Here’s the scenario: you’ve been social selling for the past 3 months utilizing your business’ marketing material. Now, that lead you’ve been nurturing is finally responding to you. You’ve just done the run through of your offerings with your lead, you’re asking if they’d be interested in moving forward and they respond with, “Let me think about it.”
OUCH. okay, breathe…
Maybe you respond with: “Absolutely. I understand if you need to think about it. Would it be alright if I send you some additional information and then follow-up?
WRONG. Do not pass go. Do not collect $200.
Within 24 hours, most people forget 75% of what you just said.
Unfortunately, the small amount of information you’ve discussed with them is misinformation that they incorrectly remembered. So, after all that time you spent with the lead, they’ll maybe only remember 5% of what you said correctly by the time you follow-up.
So how can you respond?
Victor Antonio is a renowned Sales Trainer and creator of the Sales Influence Podcast. His clients include Verizon, Toyota, and Fifth Third Bank (to name a few). He created the perfect tiered response to this hard-to-handle objection. Here’s how he would break this down:
“Let me think about it.”
“Mr. Lead, when someone says they need to think about it, it usually means one of two things… 1. they’re not interested or 2. they’re interested, but not sure. Which is it?” Antonio recommends trying to come off in a less abrasive way, so make sure your delivery is sound.
This question will potentially illicit the response you’ll need to save your sale.
If they say they’re not interested, the deal was never yours in the first place. If they say they are interested, but not sure, the door is still open.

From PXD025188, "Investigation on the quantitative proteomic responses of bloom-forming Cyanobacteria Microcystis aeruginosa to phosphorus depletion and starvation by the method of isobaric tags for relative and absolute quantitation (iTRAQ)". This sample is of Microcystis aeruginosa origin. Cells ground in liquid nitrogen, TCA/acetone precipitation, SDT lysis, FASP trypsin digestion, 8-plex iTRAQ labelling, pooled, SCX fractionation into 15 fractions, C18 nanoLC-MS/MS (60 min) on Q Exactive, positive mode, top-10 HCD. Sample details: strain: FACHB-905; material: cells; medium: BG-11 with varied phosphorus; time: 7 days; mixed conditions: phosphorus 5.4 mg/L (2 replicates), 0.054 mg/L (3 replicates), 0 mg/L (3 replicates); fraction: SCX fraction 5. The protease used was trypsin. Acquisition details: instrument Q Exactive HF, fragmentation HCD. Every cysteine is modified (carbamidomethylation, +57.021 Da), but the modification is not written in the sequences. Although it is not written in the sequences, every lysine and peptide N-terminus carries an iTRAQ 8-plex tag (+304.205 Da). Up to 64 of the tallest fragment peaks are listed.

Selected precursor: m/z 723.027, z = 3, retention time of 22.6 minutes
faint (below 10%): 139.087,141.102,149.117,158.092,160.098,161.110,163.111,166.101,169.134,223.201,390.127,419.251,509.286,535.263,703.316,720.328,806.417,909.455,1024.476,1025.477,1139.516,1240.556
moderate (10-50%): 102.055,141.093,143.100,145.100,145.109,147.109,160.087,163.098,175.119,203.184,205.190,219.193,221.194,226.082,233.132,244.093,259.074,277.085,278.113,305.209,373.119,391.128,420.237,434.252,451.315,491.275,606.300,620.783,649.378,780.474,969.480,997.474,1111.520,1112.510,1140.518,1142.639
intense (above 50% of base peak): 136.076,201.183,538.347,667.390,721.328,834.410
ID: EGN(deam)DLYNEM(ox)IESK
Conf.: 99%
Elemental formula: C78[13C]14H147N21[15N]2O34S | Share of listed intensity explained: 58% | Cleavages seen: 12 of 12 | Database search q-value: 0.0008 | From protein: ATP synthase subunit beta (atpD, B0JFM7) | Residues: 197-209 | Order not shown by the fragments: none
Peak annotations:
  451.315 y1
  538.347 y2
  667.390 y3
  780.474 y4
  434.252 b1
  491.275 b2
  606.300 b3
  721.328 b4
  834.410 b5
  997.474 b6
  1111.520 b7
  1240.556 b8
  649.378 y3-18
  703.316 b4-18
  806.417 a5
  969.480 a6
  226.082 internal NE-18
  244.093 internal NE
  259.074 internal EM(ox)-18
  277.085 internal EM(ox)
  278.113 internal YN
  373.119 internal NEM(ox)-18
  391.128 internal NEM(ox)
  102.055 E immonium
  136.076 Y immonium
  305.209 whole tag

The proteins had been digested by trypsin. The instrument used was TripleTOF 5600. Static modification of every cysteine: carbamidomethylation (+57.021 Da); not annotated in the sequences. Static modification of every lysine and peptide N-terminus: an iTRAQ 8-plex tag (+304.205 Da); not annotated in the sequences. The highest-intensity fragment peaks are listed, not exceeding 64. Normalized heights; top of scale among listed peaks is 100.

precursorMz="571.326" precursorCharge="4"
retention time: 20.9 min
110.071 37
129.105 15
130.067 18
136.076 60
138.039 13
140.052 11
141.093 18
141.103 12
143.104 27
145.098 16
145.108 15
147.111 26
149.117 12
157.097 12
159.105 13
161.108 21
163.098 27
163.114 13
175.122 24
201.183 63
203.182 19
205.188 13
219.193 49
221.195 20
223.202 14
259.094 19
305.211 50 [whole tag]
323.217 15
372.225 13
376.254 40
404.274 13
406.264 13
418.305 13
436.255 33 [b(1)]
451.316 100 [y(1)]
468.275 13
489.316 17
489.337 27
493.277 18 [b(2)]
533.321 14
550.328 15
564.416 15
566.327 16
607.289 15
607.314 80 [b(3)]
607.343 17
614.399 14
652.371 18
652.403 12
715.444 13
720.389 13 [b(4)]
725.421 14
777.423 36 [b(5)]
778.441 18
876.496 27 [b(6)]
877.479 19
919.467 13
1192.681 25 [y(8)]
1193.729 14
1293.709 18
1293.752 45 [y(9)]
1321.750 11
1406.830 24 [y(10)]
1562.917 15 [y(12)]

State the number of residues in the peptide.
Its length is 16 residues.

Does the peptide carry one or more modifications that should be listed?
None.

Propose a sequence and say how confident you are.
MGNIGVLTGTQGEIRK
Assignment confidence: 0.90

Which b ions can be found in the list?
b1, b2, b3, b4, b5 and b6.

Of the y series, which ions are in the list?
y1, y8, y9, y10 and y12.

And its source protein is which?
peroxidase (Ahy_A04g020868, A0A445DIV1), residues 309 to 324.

“Alright. So, most people who are interested but not sure, are that way for one of three reasons: either it’s not a fit, the functionality isn’t there, or it’s financial.”
See how your lead responds.
Here are potential responses based on the feedback given by the lead:
Is our product/service a fit for you? Do you feel it meets your needs? (Yes or No)
Does our product/service have all the features or offerings you were looking for? Is there anything missing that you’re looking for? (Yes or No)
Is this more than you expected to pay? Do you see value in the product/service? (Yes or No)
If you narrow their objection to these three options, you should be able to find the sore spot. If it doesn’t meet their needs, why? If it does, but there are some features that are missing, what features? Can you get around that? If it’s financial, can you do a payment plan or discount (consider what the client could mean to you in the long-term?
The main idea is to not follow-up. You’re closing the door all over again. If it was a struggle to get that first meeting/touch-point (which usually it is), can you imagine how hard it’ll be to schedule that second one?
The key to sales is to be an asset to your customer. If you dig and listen, you should be able to help them. Do not be afraid of objections – they are just opportunities to better connect. This world is no longer aligning with a traditional sales model and traditional sales approaches are slowly becoming a thing of the past. You need to be an advocate for your potential customer, whether they go with you or not. If you provide someone with honest value, they’ll remember you.
Are you in Sales? We’d like to hear from you to see if you’ve tried this response system before. Has it helped save potentially lost deals? Do you have any other suggestions?
The information from this article is derived from Victor Antonio’s Sales Influence Podcast.